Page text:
Dude looks like a lady, but 'Stage Beauty' is only skin-deep
Being a woman is a tough act to follow in this shallow period piece.
Rated R for sexual content and language; 110 minutes.
Opening today at the Broadway Centre Cinemas.
Is acting about putting your inner self onstage? Or is it about putting on a mask and playing pretend?
Those opposing viewpoints slug it out for dominance in the period comedy-drama "Stage Beauty." Unfortunately, nobody wins.
It's 1660, when Charles II (Rupert Everett) is on the British throne and the English theater is the private domain of men, as women are barred by law from public performance. The hottest actor in London is Edward Kynaston (Billy Crudup), who plays female roles - Desdemona is his specialty - so well that his fans wonder if he's really a dude. His dresser, Maria (Claire Danes), knows for sure; she has a crush on Kynaston, as well as a desire to act.
Maria performs Desdemona in a guerrilla theater that catches the king's fancy, so he decrees that women can perform onstage and, when Kynaston's objections offend the king's mistress (Zo' Tapper), bans men from playing women's parts. Instantly, like a squeaky-voiced silent-movie actor after "The Jazz Singer," Kynaston is out of a job. Meanwhile, Maria, based on her novelty as the first "actress," becomes a star - though, she fears, she's not very good.
Crudup, always a fascinating and expressive actor (see "Almost Famous" or "Jesus' Son" for proof), masters the feminine flounces of 17th-century cross-gender acting. Take away the corset and rouge, though, and there's not much there for Crudup to play, as director Richard Eyre ("Iris") and screenwriter Jeffrey Hatcher (adapting his play "Compleat Female Stage Beauty") never get past Kynaston's surface details.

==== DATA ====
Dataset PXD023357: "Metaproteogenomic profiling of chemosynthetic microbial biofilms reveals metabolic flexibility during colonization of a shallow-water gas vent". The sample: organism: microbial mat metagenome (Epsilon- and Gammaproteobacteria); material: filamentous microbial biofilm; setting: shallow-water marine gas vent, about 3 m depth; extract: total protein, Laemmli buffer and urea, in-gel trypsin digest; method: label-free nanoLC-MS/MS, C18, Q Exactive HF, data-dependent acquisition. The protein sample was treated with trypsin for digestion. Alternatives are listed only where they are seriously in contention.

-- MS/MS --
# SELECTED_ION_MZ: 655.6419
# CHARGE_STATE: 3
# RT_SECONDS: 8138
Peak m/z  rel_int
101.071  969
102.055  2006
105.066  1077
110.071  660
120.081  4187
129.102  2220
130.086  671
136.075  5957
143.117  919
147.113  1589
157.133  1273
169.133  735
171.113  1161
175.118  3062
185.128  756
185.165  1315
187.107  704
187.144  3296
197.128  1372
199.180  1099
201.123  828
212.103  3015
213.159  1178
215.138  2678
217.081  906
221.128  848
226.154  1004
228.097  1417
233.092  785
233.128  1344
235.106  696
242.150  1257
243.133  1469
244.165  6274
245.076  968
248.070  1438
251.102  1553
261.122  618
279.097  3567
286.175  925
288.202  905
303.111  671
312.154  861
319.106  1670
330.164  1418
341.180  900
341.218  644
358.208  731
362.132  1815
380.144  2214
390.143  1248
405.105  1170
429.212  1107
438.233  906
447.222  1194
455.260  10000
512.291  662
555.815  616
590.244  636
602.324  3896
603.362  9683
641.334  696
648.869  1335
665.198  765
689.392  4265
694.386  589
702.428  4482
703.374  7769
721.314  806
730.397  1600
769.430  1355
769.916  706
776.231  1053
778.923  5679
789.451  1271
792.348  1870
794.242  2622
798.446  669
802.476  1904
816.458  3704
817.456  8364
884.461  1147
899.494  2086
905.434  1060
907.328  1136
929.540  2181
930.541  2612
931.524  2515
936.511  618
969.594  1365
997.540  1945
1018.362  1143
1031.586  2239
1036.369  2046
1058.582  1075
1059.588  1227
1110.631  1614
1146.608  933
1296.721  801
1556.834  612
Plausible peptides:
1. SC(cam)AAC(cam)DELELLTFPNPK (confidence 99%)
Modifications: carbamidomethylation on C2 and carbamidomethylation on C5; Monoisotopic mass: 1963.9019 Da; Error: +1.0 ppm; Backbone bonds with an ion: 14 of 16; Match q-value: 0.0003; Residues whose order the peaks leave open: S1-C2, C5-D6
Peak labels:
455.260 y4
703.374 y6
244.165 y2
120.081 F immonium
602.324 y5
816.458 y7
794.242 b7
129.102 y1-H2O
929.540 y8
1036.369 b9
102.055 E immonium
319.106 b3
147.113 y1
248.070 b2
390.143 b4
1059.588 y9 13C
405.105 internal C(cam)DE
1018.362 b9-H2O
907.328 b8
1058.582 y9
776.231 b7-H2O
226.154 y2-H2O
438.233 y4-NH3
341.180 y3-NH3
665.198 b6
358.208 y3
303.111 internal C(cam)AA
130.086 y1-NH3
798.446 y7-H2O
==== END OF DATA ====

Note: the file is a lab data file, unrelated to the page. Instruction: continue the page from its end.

Hatcher's script does a lot of historical name-dropping, from the scenes within Charles II's court to the fly-on-the-wall snooping of diarist Samuel Pepys (Hugh Bonneville). And, like the similarly themed "Shakespeare in Love," this movie features some nice bits of irony, like Charles privately performing in drag or Maria (echoing current movie stars) complaining that posing for a bare-breasted portrait might harm her reputation as "a serious actress."
But while the names and places are authentic, the byplay between Kynaston and Maria is not. Their romance seems arbitrary, particularly after Kynaston's affair with a duke (Ben Chaplin) has been well established. Their big onstage finale - with Maria as Desdemona and Kynaston as Othello, after apparently inventing Method acting in a single afternoon - comes off as unintentionally comic. "Stage Beauty," for all its lofty pretensions, turns out to be all dolled up but rather empty inside.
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